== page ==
Dirty Pillows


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We descend the stairs into the basement of P.S. 122 and pass a message scribbled in red lipstick that reads “Carrie White burns in hell!!!” The folding chairs are already full, and latecomers sit on the floor in front of us, with only a narrow space between them and a gray wall stenciled in big block letters: BEAVERS. No, it’s not some high school pep rally or clandestine PTA meeting, it’s Theatre Couture’s production of Carrie. Before she burns in hell, we’ll witness Carrie get her first period in gym class, exploit her telekinetic powers, battle her wacko mom, go to the prom and (finally) get a bucket of pig’s blood poured on her—triggering her fiery revenge.


Except that it’s been 30 years since Sissey Spacek portrayed Stephen King’s iconic misunderstood teenager for the screen and nearly 20 since the notorious Broadway musical adaptation flopped, so Theatre Couture’s new adaptation of the classic (written by Erik Jackson) takes an overtly camp approach. First, Carrie is played by drag star Sherry Vine (aka Keith Levy)—who towers over her classmates, standing out as the freak of the bunch—and special effects include flying Tupperware and a papier maché pig courtesy of puppet master Basil Twist.

Despite its space constraints, the P.S. 122 basement theater feels like an inspired bit of luck with its institutional windows and depressing, dreary feel of high school. The witty script, which draws heavily from Brian De Palma’s 1976 film for parody material, and cast provide a steady stream of laugh fodder, but the chuckles feel hollow since, in this interpretation, the poignant quality of the film is absent—the very thing that originally made Carrie resound with misfits and outcasts. Carrie’s part is sorely underwritten and embellished with ironic one-lines that pop up during emotional moments to highlight that she’s being played by a man in drag (“I’ve never worn makeup before”) instead of relying on the inherent oddity of the story itself. The choice to downplay Carrie is a strange one, but at least her tormenters—Christine Hargensen (Kathy Searle), Norma Watson (Keri Meoni) and Sue Snell (Marnye Young)—are fully developed, and all three actresses manage to outshine Levy (even if he is in a dress).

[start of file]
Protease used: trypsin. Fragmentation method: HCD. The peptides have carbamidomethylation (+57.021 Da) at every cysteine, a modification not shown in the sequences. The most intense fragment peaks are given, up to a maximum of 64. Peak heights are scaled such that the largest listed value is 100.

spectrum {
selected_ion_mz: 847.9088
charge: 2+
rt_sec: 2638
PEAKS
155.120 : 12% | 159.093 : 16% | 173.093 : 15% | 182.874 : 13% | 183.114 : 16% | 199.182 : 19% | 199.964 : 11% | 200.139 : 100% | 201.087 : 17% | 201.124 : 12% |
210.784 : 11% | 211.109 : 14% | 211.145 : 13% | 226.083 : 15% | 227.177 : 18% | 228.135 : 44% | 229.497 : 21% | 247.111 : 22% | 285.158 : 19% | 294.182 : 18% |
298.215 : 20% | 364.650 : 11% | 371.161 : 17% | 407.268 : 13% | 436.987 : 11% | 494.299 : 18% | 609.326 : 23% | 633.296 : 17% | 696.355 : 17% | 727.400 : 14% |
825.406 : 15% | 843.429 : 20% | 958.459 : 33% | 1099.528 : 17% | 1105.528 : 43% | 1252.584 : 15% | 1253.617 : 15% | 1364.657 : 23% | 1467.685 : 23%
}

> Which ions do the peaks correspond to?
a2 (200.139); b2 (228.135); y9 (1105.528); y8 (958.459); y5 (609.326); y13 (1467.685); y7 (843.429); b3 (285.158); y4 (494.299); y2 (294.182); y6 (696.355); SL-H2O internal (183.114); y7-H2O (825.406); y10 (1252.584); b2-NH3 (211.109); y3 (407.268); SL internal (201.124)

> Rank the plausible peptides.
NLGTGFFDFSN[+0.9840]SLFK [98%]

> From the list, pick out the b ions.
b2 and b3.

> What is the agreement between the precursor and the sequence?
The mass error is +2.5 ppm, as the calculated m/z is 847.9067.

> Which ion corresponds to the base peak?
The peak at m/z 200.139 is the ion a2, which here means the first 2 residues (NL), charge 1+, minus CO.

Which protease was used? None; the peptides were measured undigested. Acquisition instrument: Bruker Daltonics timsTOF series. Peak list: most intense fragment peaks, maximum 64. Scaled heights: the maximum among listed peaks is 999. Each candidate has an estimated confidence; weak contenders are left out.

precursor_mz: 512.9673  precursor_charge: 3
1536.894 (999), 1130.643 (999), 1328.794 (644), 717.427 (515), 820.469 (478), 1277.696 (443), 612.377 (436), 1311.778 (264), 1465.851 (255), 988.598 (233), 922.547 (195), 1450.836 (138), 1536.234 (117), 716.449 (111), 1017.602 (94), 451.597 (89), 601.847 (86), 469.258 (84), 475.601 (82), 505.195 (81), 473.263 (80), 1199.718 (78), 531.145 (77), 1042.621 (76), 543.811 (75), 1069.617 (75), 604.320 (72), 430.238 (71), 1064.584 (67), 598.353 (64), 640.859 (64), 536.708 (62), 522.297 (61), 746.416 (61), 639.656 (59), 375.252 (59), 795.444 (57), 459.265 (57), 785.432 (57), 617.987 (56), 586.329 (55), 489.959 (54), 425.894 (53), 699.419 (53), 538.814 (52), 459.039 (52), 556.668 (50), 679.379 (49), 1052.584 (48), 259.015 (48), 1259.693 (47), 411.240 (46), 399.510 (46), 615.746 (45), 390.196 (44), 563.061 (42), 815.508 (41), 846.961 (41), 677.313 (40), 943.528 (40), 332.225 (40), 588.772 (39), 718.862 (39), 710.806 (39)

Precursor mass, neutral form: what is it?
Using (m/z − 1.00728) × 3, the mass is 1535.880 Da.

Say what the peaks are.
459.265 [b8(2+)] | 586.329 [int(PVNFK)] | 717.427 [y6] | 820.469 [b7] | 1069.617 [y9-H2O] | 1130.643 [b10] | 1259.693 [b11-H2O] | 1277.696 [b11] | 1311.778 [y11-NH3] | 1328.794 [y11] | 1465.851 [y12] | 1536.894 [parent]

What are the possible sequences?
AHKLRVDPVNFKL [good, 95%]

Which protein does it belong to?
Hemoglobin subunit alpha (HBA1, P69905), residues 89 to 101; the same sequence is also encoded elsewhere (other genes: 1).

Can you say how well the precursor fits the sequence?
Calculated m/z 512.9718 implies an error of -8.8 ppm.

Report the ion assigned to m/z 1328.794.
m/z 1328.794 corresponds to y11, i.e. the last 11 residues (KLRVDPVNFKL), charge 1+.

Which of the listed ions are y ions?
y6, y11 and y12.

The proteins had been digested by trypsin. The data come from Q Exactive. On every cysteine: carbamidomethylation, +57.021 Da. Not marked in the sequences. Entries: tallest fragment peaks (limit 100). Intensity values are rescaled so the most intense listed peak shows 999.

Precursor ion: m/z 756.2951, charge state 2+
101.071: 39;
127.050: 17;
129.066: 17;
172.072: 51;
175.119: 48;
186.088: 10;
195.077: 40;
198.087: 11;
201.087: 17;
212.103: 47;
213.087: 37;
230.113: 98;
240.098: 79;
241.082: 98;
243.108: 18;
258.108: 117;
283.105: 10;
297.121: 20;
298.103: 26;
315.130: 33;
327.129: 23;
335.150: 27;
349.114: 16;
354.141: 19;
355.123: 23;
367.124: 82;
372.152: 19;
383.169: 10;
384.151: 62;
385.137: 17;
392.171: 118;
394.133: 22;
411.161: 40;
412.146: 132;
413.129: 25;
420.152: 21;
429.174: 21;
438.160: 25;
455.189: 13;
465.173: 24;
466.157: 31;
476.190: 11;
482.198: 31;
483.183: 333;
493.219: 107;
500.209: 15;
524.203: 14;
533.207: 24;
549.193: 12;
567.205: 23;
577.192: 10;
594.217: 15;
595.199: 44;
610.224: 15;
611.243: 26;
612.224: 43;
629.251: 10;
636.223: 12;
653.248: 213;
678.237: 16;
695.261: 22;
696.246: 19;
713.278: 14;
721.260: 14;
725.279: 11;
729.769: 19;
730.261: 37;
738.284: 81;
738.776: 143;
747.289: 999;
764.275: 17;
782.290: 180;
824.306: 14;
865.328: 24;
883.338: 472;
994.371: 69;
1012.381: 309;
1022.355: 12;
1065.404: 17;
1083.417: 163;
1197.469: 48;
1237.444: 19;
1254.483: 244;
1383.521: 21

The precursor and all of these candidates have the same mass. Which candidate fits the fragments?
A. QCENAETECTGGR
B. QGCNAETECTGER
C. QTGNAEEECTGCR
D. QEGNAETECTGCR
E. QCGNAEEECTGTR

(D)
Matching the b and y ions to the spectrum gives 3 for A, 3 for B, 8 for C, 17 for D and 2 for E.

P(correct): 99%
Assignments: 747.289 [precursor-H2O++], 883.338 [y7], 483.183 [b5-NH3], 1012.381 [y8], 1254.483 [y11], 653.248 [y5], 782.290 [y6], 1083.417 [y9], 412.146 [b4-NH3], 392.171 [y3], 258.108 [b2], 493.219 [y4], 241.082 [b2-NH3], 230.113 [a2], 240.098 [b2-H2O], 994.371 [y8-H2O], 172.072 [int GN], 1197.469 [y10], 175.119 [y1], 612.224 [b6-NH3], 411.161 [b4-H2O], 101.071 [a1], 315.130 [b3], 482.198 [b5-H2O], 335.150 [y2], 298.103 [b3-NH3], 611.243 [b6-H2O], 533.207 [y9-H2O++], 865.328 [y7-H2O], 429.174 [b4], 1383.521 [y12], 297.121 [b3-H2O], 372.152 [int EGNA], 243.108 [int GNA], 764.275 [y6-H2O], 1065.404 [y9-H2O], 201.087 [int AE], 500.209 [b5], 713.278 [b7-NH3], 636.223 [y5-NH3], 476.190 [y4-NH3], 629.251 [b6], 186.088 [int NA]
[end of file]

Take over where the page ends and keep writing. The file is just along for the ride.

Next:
Searle’s portrayal of Christine, the ringleader who schemes to ruin Carrie’s prom joy, is now the engaging, energetic heart of the production. Her part is developed to such an extent and is played with such unencumbered gusto that, by the time she achieves her moneyshot—Carrie covered in a bucket of sticky, red blood—Christine feels more like the creative genius to be celebrated, rather than the limp and whiney Carrie.

The attempt at all-out camp could have been helped further with more creative casting on the part of Margaret White—Carrie’s deranged, bible-thumping mother. As is, Kate Goehring does her damndest to instill the role with quirkiness, but I couldn’t help but imagine what a bearish man in a conservative frock would bring to the roll. Not only would it fit with the overall vibe, it’d also ratchet up the kookiness that comes to a simmer but never boils. Because, let’s face it, if you’re bound for flaming hell, you might as well use all your powers to make it scorch.

Through Dec. 30. P.S. 122, 150 1st Ave. (betw. 9th & 10th Sts.), 212-477-5288; Wed.-Sun. 7:30 (no show Dec. 24), $18.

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